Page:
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No Global Climate Justice from this Court

A Critical Analysis on How the ECtHR’s Rulings in the Climate Change Cases Exclude the Most Affected People and Areas from Access to Climate Change Litigation.


On 9 April 2024, the European Court of Human Rights (the Court) published its rulings in three climate change cases. Certainly, the judgments will be considered as historical. Not only for being the Court’s first decisions concerning climate change, but more importantly for their outcome: confirming the positive obligation to guarantee effective climate protection as a human right. From now on, the climate policy of States party to the ECHR is justiciable.

The rulings in KlimaSeniorinnen and Duarte Agostinho set the framework for future European climate litigation. In KlimaSeniorinnen, the Court establishes a high threshold for the admissibility of individual complaints while granting wider standing to climate change associations. In Duarte Agostinho, the Court rejects extraterritorial jurisdiction of States in relation to climate change and therefore only allows individuals or associations to complain against the State they reside in.

The combination of the Court’s approach to these two separate questions of victim-status and extraterritoriality predetermines future strategic climate litigation cases: complaints will be brought forward by climate change associations representing the perspective of European residents. I argue that this outcome favours a eurocentric perspective in climate litigation that excludes the perspective of the Most Affected People and Areas (MAPA).

The KlimaSeniorinnen Case: The Climate Protection Obligation

In Verein KlimaSeniorinnen Schweiz and Others v. Switzerland, older women living in Switzerland – four individuals and one association – complained that the Swiss State is not taking sufficient climate protection measures. The Court declared the individual applications inadmissible for lacking victim-status under Article 34 of the Convention. The association’s application, in contrast, is considered admissible. The Court finds a violation of Article 8 of the Convention (the right to respect for private and family life). It found a specific right to enjoy effective protection by the State authorities from serious adverse climate change effects on people’s life, health, well-being and quality of life. States are obligated to adopt and effectively apply mitigation measures that shall be supplemented by adaptation measures. The Court argues that the Swiss State is violating its positive obligations by failing to quantify national GHG emissions limitations (paras 544, 552 and 573).

The Victim-Status Criteria: Low Prospects for Complaints of Individuals

Besides the far-reaching substantive findings, the Court’s procedural decisions on victim-status (Article 34 of the Convention) bear important consequences for future climate litigation. In general, victim-status requires applicants to be directly, indirectly or potentially affected by the alleged violation of the Convention (para 463).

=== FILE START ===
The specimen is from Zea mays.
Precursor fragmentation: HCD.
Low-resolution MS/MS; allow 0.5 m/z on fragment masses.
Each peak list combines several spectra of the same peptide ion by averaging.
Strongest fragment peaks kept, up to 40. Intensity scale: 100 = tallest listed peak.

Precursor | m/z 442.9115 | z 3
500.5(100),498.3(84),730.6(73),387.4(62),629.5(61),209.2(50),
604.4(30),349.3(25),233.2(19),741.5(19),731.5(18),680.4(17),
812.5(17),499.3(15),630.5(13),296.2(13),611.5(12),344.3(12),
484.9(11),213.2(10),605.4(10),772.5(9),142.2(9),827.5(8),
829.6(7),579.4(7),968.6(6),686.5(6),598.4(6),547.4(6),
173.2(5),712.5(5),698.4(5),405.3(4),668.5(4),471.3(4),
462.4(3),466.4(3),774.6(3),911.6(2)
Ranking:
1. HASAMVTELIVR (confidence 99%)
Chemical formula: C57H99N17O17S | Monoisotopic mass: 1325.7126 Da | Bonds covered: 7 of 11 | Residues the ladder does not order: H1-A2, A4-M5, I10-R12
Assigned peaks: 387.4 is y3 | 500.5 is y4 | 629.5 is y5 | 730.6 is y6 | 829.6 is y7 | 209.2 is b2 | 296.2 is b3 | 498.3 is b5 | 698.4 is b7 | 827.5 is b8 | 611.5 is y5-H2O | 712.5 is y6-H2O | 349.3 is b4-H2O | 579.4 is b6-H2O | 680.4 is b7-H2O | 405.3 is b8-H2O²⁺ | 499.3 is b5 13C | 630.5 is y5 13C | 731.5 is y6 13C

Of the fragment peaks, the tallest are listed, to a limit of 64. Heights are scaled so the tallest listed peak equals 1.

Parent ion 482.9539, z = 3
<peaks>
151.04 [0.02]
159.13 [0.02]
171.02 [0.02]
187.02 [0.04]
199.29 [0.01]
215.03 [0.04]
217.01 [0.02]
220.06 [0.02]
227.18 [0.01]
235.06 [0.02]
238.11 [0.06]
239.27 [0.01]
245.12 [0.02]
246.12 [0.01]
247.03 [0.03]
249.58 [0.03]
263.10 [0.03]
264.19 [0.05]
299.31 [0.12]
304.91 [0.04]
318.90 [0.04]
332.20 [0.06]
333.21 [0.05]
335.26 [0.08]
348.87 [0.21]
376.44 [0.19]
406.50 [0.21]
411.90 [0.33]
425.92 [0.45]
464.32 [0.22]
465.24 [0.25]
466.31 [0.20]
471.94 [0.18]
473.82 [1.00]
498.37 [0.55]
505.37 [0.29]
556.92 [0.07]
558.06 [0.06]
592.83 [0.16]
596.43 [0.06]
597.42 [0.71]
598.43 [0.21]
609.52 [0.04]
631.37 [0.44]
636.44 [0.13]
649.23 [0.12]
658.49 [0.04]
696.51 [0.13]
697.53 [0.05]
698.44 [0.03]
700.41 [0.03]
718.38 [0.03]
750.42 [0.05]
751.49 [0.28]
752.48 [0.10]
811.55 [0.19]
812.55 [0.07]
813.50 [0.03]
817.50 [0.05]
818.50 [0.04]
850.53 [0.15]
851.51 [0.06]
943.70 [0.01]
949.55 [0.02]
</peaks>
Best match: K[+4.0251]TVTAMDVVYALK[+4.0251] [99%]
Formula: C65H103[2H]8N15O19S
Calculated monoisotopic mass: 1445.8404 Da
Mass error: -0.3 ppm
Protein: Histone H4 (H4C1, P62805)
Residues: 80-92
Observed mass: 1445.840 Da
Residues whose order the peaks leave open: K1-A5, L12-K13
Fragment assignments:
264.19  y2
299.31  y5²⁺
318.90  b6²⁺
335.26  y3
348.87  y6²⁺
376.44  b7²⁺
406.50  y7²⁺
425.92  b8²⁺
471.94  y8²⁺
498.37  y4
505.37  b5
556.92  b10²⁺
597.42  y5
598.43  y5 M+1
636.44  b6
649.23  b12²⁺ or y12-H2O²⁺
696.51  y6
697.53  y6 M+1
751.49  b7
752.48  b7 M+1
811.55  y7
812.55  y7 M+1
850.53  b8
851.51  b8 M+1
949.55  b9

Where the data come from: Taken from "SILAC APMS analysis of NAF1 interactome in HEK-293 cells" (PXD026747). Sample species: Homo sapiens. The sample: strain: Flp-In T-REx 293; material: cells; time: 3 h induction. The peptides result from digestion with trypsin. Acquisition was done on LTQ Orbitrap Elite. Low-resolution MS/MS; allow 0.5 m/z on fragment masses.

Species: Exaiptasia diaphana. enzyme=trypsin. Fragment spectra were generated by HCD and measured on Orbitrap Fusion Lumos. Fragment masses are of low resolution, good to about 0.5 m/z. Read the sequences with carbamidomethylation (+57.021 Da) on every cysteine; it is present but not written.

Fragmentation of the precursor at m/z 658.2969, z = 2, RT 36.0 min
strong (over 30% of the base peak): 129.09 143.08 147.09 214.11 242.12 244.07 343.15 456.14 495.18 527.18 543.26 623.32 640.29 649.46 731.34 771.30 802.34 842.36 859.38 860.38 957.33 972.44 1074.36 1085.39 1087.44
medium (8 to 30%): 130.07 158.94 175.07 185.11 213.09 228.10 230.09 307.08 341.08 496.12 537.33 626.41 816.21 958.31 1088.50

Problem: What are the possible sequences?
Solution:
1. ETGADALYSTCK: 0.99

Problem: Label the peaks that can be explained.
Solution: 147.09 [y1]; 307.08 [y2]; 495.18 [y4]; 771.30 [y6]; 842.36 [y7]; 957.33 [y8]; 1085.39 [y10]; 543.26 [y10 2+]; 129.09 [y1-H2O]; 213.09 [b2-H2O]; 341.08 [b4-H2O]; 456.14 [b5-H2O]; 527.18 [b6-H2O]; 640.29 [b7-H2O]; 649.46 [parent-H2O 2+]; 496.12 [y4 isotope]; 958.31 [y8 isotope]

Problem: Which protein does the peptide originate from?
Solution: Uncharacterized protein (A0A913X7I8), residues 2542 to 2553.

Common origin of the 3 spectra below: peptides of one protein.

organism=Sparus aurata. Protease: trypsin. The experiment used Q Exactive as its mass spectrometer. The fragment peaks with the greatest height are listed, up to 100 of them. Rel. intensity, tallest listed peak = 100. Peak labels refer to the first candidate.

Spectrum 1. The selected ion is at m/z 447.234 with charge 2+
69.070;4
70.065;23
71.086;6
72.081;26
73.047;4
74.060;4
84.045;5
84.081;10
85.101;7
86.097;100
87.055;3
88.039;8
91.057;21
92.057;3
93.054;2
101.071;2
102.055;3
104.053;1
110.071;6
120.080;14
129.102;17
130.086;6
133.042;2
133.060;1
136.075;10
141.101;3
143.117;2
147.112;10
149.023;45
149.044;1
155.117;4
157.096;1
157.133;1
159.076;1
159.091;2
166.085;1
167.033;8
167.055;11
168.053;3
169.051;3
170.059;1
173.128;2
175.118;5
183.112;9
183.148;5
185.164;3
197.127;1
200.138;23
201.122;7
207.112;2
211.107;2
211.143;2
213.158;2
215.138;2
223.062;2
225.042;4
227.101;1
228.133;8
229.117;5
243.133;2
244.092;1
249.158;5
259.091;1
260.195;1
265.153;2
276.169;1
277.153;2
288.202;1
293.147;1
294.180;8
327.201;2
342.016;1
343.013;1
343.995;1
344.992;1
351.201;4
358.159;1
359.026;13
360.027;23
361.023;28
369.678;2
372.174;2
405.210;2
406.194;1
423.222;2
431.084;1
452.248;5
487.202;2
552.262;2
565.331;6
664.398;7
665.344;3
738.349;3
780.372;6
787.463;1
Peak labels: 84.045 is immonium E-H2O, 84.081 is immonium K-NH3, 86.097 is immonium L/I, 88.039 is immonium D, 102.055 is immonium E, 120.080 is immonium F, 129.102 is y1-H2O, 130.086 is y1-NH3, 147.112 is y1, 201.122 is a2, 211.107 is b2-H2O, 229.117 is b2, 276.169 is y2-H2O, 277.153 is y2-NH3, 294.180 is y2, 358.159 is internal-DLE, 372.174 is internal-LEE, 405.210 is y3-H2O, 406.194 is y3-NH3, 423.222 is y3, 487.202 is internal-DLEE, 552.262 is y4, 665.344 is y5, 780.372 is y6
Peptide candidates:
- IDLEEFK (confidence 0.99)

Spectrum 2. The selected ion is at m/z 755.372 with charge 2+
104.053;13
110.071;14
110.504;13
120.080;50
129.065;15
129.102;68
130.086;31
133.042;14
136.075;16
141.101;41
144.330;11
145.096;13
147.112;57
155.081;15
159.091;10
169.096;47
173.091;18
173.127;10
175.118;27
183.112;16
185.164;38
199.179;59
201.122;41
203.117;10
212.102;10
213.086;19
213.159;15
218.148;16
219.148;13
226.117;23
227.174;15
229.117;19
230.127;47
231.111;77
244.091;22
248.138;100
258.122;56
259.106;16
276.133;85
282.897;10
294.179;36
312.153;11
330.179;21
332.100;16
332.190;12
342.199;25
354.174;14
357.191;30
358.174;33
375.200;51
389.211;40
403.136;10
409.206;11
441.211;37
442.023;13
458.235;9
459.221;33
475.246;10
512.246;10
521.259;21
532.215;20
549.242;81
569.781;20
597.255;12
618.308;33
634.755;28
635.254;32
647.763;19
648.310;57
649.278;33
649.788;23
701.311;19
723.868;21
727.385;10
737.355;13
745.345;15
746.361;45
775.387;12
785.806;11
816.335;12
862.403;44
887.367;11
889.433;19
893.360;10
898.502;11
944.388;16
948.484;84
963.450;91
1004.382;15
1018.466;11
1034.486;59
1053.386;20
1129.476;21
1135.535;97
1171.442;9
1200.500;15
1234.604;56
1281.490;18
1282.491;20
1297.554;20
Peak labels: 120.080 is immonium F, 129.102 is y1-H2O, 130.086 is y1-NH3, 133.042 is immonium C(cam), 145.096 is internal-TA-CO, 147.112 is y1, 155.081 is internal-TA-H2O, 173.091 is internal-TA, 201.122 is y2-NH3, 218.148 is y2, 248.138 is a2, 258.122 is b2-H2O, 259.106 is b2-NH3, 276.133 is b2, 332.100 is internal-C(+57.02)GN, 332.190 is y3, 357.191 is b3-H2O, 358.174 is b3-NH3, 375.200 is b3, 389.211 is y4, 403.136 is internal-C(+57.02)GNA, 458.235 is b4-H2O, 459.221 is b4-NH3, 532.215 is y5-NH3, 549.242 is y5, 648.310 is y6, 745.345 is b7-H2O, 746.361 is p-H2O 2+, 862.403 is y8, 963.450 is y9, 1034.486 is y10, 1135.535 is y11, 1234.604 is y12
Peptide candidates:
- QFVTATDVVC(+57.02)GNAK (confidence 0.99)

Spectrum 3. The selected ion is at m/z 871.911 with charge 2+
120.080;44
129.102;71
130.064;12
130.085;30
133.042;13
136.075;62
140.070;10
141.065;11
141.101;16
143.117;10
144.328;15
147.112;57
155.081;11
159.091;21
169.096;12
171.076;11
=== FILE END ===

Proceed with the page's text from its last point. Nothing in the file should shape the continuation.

Regarding the climate crisis, the fact that every human being is potentially affected by this global threat raises the danger to de facto allow an actio popularis (paras 479-484). The Court therefore establishes an especially strict threshold for victim-status in climate change cases consisting of two criteria:

Firstly, applicants must be “subject to a high intensity of exposure to the adverse effects of climate change” (para 487). In KlimaSeniorinnen, the individual applicants succeed in demonstrating their particular vulnerability as older women to the impacts of climate change (paras 528-532).

Secondly, “there must be a pressing need to ensure the applicant’s individual protection, owing to the absence or inadequacy of any reasonable measures to reduce harm” (para 487). The threshold for this criterion is not reached in the KlimaSeniorinnen case. The Court finds the risks linked to heatwaves could be alleviated by adaptation measures available in Switzerland and that the applicants failed to demonstrate exceptional circumstances (para 533).

At present, in light of the available adaptation measures, this threshold is hardly reachable by individual applicants residing in Europe. The prospects for future individual complaints are thus rather low.

Wide Standing for Climate Change Associations

In contrast to this restrictive approach to individual complaints, the Court opens wide possibilities for climate litigation by associations. Most importantly, an association’s standing does not require its individual members to fulfil the strict criteria for individual victim-status (para 502). Thus, associations are significantly privileged in comparison to individual applicants.

However, the Court establishes three specific criteria for locus standi of associations in climate change cases. Such an association must (a) have standing to act in the jurisdiction concerned. Further, it must (b) aim to, under its statute, and (c) be genuinely qualified and representative to act on behalf of members or other affected individuals within the jurisdiction who are subject to specific threats or adverse effects of climate change (para 502).

These criteria link the questions of victim-status and jurisdiction in an inconsistent manner.  On the one hand, the Court exempts associations from the strict victim-status test established for individuals and instead formulates criteria that are based on legal standing, statutory objectives and qualification, thus aiming to enable professionalized collective climate litigation. The Court explicitly bases this abstraction of access to human rights protection on the “special feature of climate change as a common concern of humankind and the necessity of promoting intergenerational burden-sharing in this context” (para 499). On the other hand, the criteria developed by the Court are based on jurisdiction. Associations must have standing and represent individuals within the jurisdiction concerned. This is not convincing. If associations are granted standing particularly because of the special nature of climate change as a common global and intergenerational concern, there is no reason to base this standing on the representation of individuals within the jurisdiction concerned.